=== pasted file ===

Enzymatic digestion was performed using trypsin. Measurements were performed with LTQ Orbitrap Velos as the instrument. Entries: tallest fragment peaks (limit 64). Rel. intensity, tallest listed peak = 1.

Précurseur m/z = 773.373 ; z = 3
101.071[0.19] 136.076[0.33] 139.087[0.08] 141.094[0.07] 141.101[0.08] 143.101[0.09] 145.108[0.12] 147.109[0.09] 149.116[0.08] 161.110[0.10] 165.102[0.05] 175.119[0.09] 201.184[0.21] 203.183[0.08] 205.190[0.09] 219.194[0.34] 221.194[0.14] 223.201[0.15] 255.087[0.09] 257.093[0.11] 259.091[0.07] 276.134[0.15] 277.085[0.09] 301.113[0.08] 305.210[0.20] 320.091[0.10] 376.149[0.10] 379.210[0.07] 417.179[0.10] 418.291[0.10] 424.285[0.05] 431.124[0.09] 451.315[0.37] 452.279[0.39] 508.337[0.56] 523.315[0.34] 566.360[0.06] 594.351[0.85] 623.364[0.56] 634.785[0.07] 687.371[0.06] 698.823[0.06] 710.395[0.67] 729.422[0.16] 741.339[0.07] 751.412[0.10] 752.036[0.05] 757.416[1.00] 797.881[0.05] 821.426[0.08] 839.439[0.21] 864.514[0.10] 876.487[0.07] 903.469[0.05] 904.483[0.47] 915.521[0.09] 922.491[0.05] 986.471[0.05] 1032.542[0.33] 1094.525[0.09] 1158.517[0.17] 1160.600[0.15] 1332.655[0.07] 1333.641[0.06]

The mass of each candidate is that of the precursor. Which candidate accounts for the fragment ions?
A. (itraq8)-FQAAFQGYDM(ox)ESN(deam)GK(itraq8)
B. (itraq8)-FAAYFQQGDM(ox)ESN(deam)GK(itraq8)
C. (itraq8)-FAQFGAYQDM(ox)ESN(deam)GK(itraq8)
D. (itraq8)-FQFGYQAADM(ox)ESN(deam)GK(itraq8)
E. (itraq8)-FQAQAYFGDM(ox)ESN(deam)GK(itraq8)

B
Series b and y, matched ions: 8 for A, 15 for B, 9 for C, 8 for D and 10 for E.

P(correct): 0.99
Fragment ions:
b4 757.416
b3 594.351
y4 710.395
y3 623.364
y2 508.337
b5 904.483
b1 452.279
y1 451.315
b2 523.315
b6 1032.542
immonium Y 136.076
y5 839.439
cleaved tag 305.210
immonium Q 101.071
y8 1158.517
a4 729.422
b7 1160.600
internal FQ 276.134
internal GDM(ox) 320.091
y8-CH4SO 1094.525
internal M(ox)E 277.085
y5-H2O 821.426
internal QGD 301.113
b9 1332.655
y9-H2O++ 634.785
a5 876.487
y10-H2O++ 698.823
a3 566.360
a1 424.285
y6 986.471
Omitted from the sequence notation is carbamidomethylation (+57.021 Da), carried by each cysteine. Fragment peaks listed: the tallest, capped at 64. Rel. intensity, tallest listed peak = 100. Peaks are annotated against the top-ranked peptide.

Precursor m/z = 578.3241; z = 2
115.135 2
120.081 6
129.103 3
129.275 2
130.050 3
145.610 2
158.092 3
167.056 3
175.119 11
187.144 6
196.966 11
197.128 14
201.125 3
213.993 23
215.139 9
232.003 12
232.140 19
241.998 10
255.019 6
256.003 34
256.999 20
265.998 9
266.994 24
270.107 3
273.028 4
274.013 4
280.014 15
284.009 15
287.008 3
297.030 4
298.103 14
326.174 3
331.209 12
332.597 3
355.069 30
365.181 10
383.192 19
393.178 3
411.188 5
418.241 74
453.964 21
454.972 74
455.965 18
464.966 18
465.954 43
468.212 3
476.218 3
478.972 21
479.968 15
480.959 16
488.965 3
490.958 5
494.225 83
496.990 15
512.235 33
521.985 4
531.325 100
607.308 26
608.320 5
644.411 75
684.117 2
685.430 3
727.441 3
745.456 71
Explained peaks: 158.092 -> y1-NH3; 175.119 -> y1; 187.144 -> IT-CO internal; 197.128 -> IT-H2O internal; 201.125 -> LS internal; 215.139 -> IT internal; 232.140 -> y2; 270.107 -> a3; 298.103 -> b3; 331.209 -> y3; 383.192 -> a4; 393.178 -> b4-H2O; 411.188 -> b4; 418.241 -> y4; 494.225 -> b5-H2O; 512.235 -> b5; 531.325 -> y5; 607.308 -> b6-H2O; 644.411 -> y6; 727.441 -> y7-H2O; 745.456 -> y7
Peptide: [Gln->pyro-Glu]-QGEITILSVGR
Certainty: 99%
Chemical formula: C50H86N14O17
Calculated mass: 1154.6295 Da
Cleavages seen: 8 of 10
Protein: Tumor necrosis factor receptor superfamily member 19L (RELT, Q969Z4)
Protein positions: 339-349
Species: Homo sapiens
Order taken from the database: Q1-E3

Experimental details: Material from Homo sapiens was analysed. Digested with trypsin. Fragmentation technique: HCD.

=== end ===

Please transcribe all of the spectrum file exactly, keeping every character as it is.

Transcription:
Enzymatic digestion was performed using trypsin. Measurements were performed with LTQ Orbitrap Velos as the instrument. Entries: tallest fragment peaks (limit 64). Rel. intensity, tallest listed peak = 1.

Précurseur m/z = 773.373 ; z = 3
101.071[0.19] 136.076[0.33] 139.087[0.08] 141.094[0.07] 141.101[0.08] 143.101[0.09] 145.108[0.12] 147.109[0.09] 149.116[0.08] 161.110[0.10] 165.102[0.05] 175.119[0.09] 201.184[0.21] 203.183[0.08] 205.190[0.09] 219.194[0.34] 221.194[0.14] 223.201[0.15] 255.087[0.09] 257.093[0.11] 259.091[0.07] 276.134[0.15] 277.085[0.09] 301.113[0.08] 305.210[0.20] 320.091[0.10] 376.149[0.10] 379.210[0.07] 417.179[0.10] 418.291[0.10] 424.285[0.05] 431.124[0.09] 451.315[0.37] 452.279[0.39] 508.337[0.56] 523.315[0.34] 566.360[0.06] 594.351[0.85] 623.364[0.56] 634.785[0.07] 687.371[0.06] 698.823[0.06] 710.395[0.67] 729.422[0.16] 741.339[0.07] 751.412[0.10] 752.036[0.05] 757.416[1.00] 797.881[0.05] 821.426[0.08] 839.439[0.21] 864.514[0.10] 876.487[0.07] 903.469[0.05] 904.483[0.47] 915.521[0.09] 922.491[0.05] 986.471[0.05] 1032.542[0.33] 1094.525[0.09] 1158.517[0.17] 1160.600[0.15] 1332.655[0.07] 1333.641[0.06]

The mass of each candidate is that of the precursor. Which candidate accounts for the fragment ions?
A. (itraq8)-FQAAFQGYDM(ox)ESN(deam)GK(itraq8)
B. (itraq8)-FAAYFQQGDM(ox)ESN(deam)GK(itraq8)
C. (itraq8)-FAQFGAYQDM(ox)ESN(deam)GK(itraq8)
D. (itraq8)-FQFGYQAADM(ox)ESN(deam)GK(itraq8)
E. (itraq8)-FQAQAYFGDM(ox)ESN(deam)GK(itraq8)

B
Series b and y, matched ions: 8 for A, 15 for B, 9 for C, 8 for D and 10 for E.

P(correct): 0.99
Fragment ions:
b4 757.416
b3 594.351
y4 710.395
y3 623.364
y2 508.337
b5 904.483
b1 452.279
y1 451.315
b2 523.315
b6 1032.542
immonium Y 136.076
y5 839.439
cleaved tag 305.210
immonium Q 101.071
y8 1158.517
a4 729.422
b7 1160.600
internal FQ 276.134
internal GDM(ox) 320.091
y8-CH4SO 1094.525
internal M(ox)E 277.085
y5-H2O 821.426
internal QGD 301.113
b9 1332.655
y9-H2O++ 634.785
a5 876.487
y10-H2O++ 698.823
a3 566.360
a1 424.285
y6 986.471
Omitted from the sequence notation is carbamidomethylation (+57.021 Da), carried by each cysteine. Fragment peaks listed: the tallest, capped at 64. Rel. intensity, tallest listed peak = 100. Peaks are annotated against the top-ranked peptide.

Precursor m/z = 578.3241; z = 2
115.135 2
120.081 6
129.103 3
129.275 2
130.050 3
145.610 2
158.092 3
167.056 3
175.119 11
187.144 6
196.966 11
197.128 14
201.125 3
213.993 23
215.139 9
232.003 12
232.140 19
241.998 10
255.019 6
256.003 34
256.999 20
265.998 9
266.994 24
270.107 3
273.028 4
274.013 4
280.014 15
284.009 15
287.008 3
297.030 4
298.103 14
326.174 3
331.209 12
332.597 3
355.069 30
365.181 10
383.192 19
393.178 3
411.188 5
418.241 74
453.964 21
454.972 74
455.965 18
464.966 18
465.954 43
468.212 3
476.218 3
478.972 21
479.968 15
480.959 16
488.965 3
490.958 5
494.225 83
496.990 15
512.235 33
521.985 4
531.325 100
607.308 26
608.320 5
644.411 75
684.117 2
685.430 3
727.441 3
745.456 71
Explained peaks: 158.092 -> y1-NH3; 175.119 -> y1; 187.144 -> IT-CO internal; 197.128 -> IT-H2O internal; 201.125 -> LS internal; 215.139 -> IT internal; 232.140 -> y2; 270.107 -> a3; 298.103 -> b3; 331.209 -> y3; 383.192 -> a4; 393.178 -> b4-H2O; 411.188 -> b4; 418.241 -> y4; 494.225 -> b5-H2O; 512.235 -> b5; 531.325 -> y5; 607.308 -> b6-H2O; 644.411 -> y6; 727.441 -> y7-H2O; 745.456 -> y7
Peptide: [Gln->pyro-Glu]-QGEITILSVGR
Certainty: 99%
Chemical formula: C50H86N14O17
Calculated mass: 1154.6295 Da
Cleavages seen: 8 of 10
Protein: Tumor necrosis factor receptor superfamily member 19L (RELT, Q969Z4)
Protein positions: 339-349
Species: Homo sapiens
Order taken from the database: Q1-E3

Experimental details: Material from Homo sapiens was analysed. Digested with trypsin. Fragmentation technique: HCD.